Forestry Minister Shane Jones is remaining tight-lipped about plans for a standalone "Ministry of Forestry" in Rotorua.
The new Government wants to re-establish the New Zealand Forestry Service alongside its goal to plant one billion trees over 10 years (between 2018 and 2027).
In a speech on Wednesday at the Growing Confidence in Forestry's Future conference in Rotorua, the minister said forestry leaders "had kind of been the poor cousins in terms of debates about primary commodities in New Zealand for such a long time".
He said he did not want the forestry ministry to be a "bloated bureaucracy".
"I want people planting trees, not pushing pens," he said.
Jones said there would be "a great deal" of collaboration between the future ministry in Rotorua and Scion "to give a level of confidence and security as to how the state provides funding for that particular scientific institute".
He said at the conference he would not provide further details about the proposed forestry ministry until Budget 2018 is delivered in May.
On Thursday, the minister's office was pressed further about what the planned ministry would entail, how many people were expected to work there, and what roles it would perform.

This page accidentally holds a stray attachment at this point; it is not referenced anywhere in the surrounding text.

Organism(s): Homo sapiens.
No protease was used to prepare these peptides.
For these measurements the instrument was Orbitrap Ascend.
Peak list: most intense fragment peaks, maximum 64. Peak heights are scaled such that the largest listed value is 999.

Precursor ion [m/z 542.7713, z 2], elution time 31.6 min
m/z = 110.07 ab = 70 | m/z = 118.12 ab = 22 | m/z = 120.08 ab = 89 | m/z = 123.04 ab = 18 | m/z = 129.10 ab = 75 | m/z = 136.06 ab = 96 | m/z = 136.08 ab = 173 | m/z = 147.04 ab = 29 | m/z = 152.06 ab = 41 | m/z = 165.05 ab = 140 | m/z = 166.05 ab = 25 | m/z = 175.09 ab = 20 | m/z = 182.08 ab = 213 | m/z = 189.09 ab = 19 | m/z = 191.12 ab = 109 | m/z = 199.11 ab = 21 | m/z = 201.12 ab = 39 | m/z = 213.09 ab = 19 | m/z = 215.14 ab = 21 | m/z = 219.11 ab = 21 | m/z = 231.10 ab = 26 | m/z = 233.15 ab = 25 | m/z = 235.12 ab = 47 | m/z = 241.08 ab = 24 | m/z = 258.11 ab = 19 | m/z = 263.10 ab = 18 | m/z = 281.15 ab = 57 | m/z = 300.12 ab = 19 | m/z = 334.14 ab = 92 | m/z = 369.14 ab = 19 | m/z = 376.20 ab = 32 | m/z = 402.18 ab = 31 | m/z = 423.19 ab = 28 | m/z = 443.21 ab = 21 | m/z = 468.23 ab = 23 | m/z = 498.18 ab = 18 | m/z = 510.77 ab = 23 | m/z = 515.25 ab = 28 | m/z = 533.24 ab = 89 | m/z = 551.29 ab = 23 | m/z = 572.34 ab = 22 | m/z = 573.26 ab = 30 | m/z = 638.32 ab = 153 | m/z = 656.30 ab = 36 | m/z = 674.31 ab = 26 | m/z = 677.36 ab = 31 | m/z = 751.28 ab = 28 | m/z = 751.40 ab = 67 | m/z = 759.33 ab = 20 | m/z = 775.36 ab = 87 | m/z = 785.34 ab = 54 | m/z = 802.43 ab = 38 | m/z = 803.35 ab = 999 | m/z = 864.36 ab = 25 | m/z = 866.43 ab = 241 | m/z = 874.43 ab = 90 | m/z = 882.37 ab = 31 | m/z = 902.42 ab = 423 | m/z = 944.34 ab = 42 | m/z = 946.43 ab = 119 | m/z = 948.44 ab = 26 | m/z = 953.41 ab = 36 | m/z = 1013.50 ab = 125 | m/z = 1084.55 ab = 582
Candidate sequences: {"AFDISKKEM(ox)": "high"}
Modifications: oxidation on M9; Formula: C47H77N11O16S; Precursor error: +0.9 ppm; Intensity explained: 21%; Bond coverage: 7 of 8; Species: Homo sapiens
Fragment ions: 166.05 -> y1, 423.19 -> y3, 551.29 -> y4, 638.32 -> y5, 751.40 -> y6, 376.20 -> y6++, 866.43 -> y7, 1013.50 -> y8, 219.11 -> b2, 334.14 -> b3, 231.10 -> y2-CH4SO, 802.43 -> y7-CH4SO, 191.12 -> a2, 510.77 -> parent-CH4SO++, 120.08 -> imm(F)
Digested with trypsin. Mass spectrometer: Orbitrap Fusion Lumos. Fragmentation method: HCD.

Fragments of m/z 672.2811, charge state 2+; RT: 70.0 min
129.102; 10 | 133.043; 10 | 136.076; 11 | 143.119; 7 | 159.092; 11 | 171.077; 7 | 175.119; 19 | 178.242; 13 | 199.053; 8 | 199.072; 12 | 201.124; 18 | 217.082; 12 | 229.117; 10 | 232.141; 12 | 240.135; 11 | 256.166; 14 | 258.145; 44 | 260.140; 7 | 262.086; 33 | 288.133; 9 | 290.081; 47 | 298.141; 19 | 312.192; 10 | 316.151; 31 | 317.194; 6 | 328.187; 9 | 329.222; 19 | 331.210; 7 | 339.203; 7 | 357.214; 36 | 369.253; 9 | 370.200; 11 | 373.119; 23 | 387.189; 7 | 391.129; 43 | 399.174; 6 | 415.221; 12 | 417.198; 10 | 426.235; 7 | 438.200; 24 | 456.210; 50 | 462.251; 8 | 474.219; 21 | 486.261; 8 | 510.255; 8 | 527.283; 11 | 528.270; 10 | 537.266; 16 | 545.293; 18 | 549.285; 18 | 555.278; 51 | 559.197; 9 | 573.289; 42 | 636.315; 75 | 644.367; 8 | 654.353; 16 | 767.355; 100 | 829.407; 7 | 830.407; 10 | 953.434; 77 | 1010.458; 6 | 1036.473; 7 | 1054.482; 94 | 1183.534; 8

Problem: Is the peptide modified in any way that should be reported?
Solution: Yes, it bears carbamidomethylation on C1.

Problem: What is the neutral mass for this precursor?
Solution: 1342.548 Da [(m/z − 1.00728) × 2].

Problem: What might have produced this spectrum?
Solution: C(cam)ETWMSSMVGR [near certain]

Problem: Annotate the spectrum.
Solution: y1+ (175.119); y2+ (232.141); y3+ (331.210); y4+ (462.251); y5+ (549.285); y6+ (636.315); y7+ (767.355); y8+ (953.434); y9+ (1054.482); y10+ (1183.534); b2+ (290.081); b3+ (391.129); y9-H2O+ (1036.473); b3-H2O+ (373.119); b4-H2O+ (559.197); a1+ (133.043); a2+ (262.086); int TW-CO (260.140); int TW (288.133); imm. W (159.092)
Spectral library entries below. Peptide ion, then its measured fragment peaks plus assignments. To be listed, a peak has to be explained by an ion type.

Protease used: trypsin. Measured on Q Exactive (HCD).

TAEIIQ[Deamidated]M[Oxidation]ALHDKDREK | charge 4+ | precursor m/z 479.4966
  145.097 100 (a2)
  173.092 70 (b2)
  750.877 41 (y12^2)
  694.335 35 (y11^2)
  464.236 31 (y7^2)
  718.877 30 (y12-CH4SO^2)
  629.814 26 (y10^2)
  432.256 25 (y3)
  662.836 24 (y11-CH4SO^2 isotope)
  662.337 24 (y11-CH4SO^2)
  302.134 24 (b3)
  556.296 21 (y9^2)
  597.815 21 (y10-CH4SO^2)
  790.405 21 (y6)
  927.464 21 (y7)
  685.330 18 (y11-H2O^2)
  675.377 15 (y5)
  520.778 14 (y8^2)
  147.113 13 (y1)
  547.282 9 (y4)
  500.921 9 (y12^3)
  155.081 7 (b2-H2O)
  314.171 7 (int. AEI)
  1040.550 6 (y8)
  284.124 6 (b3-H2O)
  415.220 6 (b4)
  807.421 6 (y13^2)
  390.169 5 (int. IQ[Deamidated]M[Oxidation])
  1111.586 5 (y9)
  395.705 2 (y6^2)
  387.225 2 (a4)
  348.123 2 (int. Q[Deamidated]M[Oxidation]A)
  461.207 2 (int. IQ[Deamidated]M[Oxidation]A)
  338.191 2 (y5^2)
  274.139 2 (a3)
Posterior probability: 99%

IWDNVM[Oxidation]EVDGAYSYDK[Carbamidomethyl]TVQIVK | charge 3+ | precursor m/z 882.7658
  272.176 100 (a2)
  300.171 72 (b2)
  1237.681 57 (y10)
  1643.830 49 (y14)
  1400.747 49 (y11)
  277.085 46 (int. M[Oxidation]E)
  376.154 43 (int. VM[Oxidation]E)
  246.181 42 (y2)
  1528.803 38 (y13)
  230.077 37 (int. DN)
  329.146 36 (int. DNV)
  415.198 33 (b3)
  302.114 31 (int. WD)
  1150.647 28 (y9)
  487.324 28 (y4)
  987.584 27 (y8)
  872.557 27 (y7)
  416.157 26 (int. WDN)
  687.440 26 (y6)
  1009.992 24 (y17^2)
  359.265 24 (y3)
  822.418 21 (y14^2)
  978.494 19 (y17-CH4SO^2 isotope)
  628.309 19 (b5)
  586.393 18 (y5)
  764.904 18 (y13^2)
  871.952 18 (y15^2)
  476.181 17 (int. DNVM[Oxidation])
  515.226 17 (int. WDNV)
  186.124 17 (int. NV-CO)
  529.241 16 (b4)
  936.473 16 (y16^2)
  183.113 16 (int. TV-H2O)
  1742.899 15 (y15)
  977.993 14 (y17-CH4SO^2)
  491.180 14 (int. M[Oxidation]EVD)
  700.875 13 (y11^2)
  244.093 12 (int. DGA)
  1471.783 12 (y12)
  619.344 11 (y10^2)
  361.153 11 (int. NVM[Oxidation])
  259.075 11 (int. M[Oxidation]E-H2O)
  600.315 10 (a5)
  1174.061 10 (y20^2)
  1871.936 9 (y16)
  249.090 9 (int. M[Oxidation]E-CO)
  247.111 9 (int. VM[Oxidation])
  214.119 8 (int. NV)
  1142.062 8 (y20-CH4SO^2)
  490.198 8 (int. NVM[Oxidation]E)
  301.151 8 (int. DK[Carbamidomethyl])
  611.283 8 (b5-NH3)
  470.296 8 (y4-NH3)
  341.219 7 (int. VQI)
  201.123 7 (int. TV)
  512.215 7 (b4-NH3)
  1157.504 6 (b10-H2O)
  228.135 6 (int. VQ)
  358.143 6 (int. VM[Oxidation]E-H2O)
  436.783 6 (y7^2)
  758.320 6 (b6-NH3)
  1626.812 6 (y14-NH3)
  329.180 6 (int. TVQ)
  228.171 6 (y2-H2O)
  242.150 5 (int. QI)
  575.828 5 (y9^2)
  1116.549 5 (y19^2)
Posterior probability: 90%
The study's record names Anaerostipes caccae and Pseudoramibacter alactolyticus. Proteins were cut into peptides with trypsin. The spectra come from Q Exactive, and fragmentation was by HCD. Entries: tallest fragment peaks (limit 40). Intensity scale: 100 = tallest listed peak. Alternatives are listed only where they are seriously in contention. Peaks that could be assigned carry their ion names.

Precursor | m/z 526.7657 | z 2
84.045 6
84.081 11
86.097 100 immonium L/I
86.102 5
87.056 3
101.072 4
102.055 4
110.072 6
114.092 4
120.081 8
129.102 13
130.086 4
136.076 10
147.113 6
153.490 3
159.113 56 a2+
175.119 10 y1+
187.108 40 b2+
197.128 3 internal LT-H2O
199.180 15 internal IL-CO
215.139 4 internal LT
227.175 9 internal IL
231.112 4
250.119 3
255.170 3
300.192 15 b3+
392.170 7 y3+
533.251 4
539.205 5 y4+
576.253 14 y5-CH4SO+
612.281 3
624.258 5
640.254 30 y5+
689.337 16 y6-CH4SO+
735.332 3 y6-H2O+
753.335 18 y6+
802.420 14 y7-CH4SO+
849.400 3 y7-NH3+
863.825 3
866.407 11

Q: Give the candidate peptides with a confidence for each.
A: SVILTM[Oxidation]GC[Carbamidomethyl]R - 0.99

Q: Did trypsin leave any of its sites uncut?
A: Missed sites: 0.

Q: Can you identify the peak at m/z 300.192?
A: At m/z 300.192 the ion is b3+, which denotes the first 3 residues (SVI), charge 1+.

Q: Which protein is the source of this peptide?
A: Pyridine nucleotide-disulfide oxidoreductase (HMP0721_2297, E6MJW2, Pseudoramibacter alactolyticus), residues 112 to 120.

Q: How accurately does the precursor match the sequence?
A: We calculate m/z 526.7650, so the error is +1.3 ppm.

The response was: "We do not have those details yet, unfortunately."
Jones told the conference on Wednesday that, as minister, he had "the task of rehabilitating the status of the New Zealand forestry sector".
"It is something that has slipped off its place of pride. Not only over the past nine years, but I would hazard a guess since we started the process [through structural adjustment] of privatising and corporatising New Zealand's state-owned forestry interests.
"Day by day, week by week in Parliament, I am either parodied or attacked for pursuing the pine tree. What people do not realise is the first 500 million of those trees, all going well, will be planted by our existing forestry sector."
He said the Government would not buy land to plant trees for the programme but would partner with existing landowners such as farmers and Maori.